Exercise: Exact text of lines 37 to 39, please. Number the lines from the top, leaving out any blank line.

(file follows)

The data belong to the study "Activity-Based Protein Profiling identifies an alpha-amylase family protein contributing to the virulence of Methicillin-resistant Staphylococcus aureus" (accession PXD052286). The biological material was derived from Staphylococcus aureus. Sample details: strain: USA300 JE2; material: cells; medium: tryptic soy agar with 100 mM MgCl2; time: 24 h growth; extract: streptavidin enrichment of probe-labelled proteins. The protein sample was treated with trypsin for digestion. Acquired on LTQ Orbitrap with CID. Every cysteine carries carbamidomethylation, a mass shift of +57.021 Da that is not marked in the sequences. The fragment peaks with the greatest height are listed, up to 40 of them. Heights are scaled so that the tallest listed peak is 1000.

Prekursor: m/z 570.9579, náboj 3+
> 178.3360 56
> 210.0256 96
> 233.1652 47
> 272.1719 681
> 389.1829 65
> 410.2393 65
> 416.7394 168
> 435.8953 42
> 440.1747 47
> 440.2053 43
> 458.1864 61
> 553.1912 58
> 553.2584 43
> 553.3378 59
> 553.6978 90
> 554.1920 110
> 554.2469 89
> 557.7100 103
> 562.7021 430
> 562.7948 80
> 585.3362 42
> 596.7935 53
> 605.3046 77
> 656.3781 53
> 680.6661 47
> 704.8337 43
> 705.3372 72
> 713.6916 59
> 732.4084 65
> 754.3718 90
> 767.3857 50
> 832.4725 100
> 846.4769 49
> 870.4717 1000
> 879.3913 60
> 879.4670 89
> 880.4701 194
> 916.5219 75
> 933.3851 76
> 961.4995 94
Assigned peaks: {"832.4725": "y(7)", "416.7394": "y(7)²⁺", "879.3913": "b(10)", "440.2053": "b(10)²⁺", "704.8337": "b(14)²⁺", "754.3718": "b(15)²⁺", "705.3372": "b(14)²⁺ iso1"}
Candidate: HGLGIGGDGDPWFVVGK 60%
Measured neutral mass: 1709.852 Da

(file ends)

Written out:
> 879.3913 60
> 879.4670 89
> 880.4701 194